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H809: Activity 11.2 and 11.3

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Activity 11.2: Categorising the studies met so far (1.5 hours)

Use Table 11.1 to classify each of the empirical research studies met so far in the H809 readings. Note down your reasoning and conclusions.







A. Observation

B. Participant Observation

C. Documents, artefacts and records


Asking Questions

B. Other People's Data

A. Experimental

B. Quasi-experimental


Hiltz & Meinke (1989)









Wegerif & Mercer (1997)









Laurillard (1994)









Oliver et al. (1997)









Roschelle (1992)









Conole et al. (2004)









Jones & Preece (2006)









Tolmie (2001)









Greenhow & Belbas (2007)









I found this quite difficult to do in many cases as the categories seemed to have a very positivist slant and some of the studies we looked at were anti-positivist. I think my confusion arose when 'asking questions' covers both interviews and questionnaires and is considered to be semi-interventionalist. In my opinion many questionnaires produce quantitative data and can be categorised as semi-interventionalist but interviews produce mainly qualitative data and are interventionalist because the role of the interviewer must be accounted for. Looking back on the date of initial production of these categories (Madge, 1953) I suppose it is natural that there is a strong positivist approach at this time.


So, what are 'new' research methods and how do they relate to the framework in Table 11.1?

Let's consider three variants of 'asking questions' using interviews:

Interview 1: A woman with a clipboard stops you in the street and asks you a lot of questions about soap powder.

Interview 2: Somebody phones you up to ask you how you are planning to vote.

Interview 3: You are asked to take part in an e-interview, using email, about your Open University studies. For most of us this would feel like a new research method.

They are all 'interviews' - the researcher asks questions and you, the respondent, answer them. Spend a few minutes reflecting on what exactly is 'new' about Interview 3.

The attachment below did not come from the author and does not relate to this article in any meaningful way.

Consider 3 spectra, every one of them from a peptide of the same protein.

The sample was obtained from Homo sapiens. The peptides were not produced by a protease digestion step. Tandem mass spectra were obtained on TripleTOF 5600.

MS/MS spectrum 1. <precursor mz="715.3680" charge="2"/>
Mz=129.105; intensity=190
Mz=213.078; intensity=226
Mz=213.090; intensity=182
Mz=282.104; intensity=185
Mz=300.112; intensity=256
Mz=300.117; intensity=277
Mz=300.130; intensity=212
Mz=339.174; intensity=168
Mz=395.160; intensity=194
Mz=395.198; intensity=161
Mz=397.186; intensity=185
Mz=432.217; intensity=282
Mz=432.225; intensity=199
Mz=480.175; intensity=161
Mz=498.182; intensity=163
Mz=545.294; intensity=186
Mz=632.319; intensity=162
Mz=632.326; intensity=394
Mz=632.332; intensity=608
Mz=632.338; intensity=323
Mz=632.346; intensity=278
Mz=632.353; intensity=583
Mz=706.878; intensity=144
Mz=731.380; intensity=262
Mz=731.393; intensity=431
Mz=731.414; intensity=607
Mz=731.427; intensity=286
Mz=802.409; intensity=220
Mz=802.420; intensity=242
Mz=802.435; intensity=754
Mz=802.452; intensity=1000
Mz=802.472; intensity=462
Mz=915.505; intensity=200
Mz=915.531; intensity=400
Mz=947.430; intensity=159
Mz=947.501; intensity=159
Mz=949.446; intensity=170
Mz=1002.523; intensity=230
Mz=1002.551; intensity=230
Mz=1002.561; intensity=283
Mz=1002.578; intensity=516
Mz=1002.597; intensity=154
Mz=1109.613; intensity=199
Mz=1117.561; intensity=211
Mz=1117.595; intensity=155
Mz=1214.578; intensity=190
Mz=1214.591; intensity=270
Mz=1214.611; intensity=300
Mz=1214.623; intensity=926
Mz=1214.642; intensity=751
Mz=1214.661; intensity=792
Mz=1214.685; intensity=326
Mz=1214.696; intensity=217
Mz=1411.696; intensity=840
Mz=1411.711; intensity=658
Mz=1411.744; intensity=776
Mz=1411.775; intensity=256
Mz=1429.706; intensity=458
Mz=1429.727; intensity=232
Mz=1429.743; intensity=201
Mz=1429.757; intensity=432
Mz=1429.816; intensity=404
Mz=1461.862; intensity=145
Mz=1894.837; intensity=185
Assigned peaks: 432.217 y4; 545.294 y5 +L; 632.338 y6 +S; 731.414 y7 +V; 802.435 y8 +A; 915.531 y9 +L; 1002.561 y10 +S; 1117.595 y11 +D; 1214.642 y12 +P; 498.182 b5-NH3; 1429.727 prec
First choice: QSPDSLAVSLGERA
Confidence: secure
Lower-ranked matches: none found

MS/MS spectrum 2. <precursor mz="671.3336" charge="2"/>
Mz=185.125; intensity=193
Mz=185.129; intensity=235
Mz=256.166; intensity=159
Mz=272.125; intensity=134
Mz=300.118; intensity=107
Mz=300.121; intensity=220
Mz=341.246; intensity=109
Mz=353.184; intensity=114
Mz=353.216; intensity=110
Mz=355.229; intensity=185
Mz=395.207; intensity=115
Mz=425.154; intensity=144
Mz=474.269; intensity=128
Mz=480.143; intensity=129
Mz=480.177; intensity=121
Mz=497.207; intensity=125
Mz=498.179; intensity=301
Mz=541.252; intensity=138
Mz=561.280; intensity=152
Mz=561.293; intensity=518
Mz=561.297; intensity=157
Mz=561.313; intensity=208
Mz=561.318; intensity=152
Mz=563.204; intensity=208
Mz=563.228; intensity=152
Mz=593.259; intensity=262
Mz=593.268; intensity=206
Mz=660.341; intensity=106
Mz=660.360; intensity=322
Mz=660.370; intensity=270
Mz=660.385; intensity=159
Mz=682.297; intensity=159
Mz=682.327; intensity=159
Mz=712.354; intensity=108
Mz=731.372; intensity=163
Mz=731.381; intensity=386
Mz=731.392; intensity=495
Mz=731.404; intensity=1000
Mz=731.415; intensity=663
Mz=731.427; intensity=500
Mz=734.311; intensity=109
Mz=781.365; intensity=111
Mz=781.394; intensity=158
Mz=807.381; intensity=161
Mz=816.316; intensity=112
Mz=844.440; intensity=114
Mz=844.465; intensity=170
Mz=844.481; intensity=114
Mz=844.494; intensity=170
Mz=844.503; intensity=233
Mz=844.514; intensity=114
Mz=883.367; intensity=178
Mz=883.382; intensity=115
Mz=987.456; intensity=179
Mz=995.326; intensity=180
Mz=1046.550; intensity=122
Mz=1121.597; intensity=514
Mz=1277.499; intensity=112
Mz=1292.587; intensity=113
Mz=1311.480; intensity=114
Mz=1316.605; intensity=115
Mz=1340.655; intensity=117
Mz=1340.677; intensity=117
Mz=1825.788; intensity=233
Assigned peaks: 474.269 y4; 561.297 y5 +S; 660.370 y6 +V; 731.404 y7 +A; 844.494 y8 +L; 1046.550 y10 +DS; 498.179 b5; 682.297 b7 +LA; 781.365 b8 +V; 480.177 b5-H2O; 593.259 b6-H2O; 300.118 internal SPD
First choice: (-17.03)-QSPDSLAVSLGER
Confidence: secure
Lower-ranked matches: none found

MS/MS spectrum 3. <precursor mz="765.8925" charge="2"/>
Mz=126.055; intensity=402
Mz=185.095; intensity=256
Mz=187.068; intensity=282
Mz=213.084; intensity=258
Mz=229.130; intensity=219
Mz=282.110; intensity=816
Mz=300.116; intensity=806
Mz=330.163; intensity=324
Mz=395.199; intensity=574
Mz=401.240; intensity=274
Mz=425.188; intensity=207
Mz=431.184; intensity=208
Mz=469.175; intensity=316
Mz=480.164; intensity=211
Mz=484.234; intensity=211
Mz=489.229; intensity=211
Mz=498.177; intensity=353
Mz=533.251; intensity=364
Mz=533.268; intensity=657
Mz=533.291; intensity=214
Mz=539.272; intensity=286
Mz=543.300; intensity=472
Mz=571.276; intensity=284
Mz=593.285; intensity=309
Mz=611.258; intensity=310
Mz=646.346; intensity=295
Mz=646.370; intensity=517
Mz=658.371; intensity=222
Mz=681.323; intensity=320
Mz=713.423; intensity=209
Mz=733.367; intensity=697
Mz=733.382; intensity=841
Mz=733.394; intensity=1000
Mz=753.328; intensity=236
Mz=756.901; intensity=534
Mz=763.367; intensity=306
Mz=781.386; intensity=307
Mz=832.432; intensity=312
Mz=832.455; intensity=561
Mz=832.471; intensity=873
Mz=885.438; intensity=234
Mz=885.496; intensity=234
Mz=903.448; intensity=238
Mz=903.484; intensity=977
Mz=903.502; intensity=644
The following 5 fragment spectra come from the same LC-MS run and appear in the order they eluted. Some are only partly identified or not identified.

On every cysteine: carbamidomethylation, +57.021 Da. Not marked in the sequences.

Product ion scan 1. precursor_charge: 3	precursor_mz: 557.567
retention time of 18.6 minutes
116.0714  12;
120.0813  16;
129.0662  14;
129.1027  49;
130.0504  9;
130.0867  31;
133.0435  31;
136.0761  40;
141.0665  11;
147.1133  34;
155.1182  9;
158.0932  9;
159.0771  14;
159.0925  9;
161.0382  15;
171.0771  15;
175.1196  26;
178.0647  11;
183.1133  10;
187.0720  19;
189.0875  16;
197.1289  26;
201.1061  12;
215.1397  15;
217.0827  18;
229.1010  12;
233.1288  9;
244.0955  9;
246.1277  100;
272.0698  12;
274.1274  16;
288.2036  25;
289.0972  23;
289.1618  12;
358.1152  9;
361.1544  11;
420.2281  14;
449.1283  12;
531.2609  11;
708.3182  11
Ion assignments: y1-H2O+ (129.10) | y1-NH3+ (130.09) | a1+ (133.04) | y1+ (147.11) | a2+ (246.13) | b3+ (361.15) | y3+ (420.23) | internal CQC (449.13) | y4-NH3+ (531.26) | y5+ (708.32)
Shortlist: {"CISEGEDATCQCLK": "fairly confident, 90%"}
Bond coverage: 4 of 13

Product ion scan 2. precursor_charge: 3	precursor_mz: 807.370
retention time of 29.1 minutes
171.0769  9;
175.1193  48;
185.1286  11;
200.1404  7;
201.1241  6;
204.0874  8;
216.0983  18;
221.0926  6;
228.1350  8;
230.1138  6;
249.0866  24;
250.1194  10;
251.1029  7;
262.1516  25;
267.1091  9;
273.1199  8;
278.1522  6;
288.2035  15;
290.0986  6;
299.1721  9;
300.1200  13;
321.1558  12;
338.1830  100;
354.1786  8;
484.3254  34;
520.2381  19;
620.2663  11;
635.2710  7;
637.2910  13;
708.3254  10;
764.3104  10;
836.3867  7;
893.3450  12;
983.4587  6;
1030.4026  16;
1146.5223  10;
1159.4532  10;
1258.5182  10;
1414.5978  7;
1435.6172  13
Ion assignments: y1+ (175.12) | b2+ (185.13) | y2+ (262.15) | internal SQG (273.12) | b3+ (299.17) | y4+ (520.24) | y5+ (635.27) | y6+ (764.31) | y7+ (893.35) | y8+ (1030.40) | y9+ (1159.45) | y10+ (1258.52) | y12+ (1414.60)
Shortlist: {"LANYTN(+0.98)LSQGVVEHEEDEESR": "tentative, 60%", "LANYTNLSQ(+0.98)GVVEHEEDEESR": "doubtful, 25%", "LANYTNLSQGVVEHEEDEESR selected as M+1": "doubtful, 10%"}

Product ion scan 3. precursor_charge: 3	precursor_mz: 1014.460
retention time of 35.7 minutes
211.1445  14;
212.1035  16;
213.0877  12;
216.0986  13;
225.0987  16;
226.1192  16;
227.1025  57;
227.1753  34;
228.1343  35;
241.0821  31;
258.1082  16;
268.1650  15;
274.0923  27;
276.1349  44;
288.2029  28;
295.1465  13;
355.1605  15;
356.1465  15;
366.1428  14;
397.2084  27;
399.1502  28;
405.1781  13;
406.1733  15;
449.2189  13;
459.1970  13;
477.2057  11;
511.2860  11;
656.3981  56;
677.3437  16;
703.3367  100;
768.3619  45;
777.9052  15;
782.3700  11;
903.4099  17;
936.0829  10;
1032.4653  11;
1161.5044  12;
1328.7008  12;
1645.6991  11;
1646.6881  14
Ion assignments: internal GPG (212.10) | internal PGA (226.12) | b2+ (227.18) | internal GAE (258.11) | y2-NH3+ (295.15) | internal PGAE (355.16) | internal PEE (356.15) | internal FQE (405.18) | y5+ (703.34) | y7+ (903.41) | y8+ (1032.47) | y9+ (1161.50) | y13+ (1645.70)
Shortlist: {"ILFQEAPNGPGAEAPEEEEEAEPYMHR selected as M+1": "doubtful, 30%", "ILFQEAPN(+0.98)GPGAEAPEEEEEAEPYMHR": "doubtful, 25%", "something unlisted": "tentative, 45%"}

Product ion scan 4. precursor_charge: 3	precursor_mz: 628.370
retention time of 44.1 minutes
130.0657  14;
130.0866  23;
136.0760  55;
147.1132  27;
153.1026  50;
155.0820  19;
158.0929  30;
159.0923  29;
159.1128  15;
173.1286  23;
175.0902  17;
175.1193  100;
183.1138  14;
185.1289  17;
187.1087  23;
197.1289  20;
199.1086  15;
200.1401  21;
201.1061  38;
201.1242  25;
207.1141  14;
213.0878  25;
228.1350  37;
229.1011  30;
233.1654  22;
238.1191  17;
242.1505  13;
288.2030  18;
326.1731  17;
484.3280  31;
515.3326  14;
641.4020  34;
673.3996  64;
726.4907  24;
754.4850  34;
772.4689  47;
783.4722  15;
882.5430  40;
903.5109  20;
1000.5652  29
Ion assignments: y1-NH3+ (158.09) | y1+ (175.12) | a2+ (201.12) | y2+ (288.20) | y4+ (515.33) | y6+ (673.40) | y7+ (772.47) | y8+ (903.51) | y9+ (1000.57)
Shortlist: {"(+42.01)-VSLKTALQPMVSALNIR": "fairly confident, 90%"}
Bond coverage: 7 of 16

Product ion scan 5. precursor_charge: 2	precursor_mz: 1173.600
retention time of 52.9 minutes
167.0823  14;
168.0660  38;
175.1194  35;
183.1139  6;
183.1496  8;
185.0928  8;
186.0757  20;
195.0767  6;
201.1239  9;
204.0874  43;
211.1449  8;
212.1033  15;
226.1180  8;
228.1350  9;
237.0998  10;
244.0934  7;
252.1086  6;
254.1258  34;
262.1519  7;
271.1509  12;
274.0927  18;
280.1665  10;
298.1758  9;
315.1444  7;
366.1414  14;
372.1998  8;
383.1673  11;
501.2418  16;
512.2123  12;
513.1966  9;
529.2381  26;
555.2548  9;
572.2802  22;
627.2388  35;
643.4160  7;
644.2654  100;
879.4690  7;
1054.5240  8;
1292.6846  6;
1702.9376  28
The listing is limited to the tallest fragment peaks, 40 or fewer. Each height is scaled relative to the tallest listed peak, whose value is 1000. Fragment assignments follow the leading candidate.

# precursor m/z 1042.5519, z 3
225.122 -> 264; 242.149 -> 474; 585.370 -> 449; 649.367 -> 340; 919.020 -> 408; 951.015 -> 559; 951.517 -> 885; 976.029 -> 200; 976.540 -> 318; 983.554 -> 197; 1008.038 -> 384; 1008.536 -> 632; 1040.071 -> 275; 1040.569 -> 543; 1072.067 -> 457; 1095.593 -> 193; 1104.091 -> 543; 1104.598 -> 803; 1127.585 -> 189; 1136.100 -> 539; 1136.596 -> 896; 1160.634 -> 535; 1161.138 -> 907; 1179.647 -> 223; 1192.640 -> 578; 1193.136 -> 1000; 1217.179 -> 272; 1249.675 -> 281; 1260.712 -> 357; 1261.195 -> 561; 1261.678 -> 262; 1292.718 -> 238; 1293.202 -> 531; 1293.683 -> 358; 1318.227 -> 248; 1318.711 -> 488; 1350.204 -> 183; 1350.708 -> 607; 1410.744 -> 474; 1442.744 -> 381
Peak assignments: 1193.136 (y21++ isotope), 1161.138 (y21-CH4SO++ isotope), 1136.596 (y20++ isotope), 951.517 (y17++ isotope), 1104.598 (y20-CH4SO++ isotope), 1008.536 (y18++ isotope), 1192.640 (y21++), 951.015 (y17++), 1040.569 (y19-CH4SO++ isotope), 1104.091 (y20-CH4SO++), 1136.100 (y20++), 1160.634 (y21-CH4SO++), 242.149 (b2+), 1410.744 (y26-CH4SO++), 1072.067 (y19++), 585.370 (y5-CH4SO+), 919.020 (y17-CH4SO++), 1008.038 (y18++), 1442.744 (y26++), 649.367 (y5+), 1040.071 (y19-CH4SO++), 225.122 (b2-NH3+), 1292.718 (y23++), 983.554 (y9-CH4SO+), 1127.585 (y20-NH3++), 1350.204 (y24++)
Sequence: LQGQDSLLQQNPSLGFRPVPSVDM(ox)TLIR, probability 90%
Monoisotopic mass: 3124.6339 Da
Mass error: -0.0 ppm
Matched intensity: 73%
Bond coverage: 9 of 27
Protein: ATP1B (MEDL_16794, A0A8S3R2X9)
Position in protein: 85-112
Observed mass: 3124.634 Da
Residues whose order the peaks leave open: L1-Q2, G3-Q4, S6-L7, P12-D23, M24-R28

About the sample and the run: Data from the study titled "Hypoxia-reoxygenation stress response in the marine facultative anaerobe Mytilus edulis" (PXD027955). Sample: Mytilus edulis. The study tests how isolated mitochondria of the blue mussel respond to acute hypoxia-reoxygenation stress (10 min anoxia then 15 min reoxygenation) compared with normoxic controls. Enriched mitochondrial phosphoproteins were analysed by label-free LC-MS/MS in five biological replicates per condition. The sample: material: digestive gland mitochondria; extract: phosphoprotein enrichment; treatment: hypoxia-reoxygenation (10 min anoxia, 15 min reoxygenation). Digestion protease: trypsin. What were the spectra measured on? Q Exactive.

I believe that 'new' reflects the method of communication; the material that can be included (screen shots, audio files, video); and the researcher's acknowledgement of their part in the process.


Activity 11.3: Effect of interviewing style (15 minutes)

We want you to do a 'mind experiment'. Imagine you are being interviewed about your views on government spending on education.

  • Do you think your answers would be different, depending upon which of the three interview methods mentioned above was actually used?
  • How would they be different?
  • What if the topic was whether you had ever broken professional rules?

Once you have reflected and made notes, discuss your thoughts in the Modulewide Forum.

Interview 1: I am likely to refuse as I do not want to be interviewed about soap powder just for the benefit for commercial companies and I am generally busy and do not want to be interrupted in the middle of a task.

Interview 2: I would definitely refuse - I hate phone interviews, my voting choice is private information and I hate being interrupted in the middle of things.

Interview 3: Course information is useful research for planning and so I would be inclined to take part. The fact that it is by email is also a positive as I can take part when it is convenient for me and I am not interrupted.


I would have to consider the purpose of the interview to be serious and important work if I were ever to consider answering the question concerning whether I had ever broken professional rules. I would also have to be certain of anonymity.

My answers were interesting. They resonated with the comments made by Adam Joinson that nowadays the more sophisticated audience is aware that online is confidential rather than anonymous. I also agree with Adam that I am encouraged to participate if the research is transparent i.e. where I can see a useful outcome for the data.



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